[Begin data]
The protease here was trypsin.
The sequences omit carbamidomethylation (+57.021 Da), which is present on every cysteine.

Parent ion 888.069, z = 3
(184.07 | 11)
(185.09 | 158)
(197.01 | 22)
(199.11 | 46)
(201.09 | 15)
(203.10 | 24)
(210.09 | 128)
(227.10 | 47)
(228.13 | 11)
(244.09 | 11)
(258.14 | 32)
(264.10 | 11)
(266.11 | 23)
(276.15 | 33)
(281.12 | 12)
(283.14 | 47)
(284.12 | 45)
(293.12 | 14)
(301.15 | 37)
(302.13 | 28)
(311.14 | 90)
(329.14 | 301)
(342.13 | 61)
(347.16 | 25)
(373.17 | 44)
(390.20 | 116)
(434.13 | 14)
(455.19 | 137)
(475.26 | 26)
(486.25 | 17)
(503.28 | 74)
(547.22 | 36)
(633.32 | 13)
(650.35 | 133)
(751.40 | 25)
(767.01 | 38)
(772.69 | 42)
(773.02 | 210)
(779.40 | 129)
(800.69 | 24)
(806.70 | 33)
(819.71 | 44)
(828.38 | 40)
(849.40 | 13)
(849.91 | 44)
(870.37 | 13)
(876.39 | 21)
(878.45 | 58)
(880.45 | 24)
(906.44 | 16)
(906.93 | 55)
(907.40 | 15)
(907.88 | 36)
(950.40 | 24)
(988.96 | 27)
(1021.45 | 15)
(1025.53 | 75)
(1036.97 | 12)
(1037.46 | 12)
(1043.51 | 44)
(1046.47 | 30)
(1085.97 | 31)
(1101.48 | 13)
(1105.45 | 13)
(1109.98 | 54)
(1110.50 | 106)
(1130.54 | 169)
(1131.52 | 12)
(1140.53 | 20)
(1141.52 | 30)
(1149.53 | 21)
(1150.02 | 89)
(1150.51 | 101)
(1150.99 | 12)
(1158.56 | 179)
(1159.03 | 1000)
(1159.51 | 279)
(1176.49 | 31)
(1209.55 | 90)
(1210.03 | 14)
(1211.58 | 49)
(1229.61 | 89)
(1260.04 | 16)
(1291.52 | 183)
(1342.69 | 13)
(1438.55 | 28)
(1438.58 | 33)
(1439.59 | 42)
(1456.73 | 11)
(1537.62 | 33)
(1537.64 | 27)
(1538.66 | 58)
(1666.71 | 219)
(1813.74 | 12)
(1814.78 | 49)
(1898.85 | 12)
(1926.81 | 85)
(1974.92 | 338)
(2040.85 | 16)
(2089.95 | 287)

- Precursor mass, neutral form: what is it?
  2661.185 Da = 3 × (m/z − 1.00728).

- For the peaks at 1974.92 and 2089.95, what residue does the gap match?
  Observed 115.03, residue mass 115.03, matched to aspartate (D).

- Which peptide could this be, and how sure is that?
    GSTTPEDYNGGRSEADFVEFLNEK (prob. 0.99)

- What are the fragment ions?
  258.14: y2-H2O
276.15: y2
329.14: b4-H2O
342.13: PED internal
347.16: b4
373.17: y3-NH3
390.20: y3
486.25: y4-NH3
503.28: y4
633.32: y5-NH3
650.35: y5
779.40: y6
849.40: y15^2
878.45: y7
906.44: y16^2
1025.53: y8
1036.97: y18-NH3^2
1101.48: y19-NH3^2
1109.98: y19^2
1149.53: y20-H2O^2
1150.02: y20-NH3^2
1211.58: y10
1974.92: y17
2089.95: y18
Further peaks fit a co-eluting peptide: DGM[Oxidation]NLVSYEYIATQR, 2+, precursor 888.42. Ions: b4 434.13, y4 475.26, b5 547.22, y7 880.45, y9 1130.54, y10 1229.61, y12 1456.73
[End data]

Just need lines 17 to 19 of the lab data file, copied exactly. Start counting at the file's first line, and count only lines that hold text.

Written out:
(276.15 | 33)
(281.12 | 12)
(283.14 | 47)